Figure 4.11 Economic Prospect of NQI

 

Consumers and environmental protection:

Concerns of consumers and environmental protection are increasing, and quality infrastructure is a means to safeguard such interests. For example, if a particular chemical is regarded as harmful for the health of consumers or the environment, metrology instruments can be developed to measure the levels that products contain that chemical; the findings from expert suggest that the NQI through technical regulation (a mandatory standard) can assist in developing service standards in various sectors such as health, legal and manufacturing sector.

Figure 4.12 Consumers and environmental protection

 

CONCLUSION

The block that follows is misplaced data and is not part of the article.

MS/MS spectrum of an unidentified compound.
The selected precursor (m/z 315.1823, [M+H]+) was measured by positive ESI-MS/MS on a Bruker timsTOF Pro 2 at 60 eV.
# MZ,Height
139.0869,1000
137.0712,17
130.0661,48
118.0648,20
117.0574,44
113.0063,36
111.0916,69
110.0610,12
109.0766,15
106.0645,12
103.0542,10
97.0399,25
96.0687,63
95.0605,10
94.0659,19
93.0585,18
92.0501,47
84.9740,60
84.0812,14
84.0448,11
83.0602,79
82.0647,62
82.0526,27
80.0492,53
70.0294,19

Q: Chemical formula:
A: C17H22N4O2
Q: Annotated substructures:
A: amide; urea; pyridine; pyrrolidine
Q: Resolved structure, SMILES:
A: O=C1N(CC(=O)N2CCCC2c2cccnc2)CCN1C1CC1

Reinforcing the infrastructural nature of NQI promotes the idea that it is meant to serve its users and that it can be strategic for the accomplishment of their own goals, and that, therefore, it is of their interest to know how to use it and demand new uses or directions for it. There may be diverging interests from different players regarding the design of NQI services. Its organizational structure must include identifying and assessing the benefits and losses by various types of users and identifying conflicts of interest that may be present throughout its use. NQI can also play an essential role in the sustainability of economic and ecological systems and promote regional development. For example, for the development of renewable energy technologies, or to help to rationalize the consumption of energy of households; for the creation of incentives for producers to follow certain practices through certification schemes that help different processes that create virtuous economic cycles from those with neutral or negative impacts; by regulating activities that misuse the natural resources, Which may create long-run problems that Will affect the living standards of the populations. NQI is, in this sense, a powerful tool for the challenges faced by today’s society, but its impacts and their measurement must gain visibility.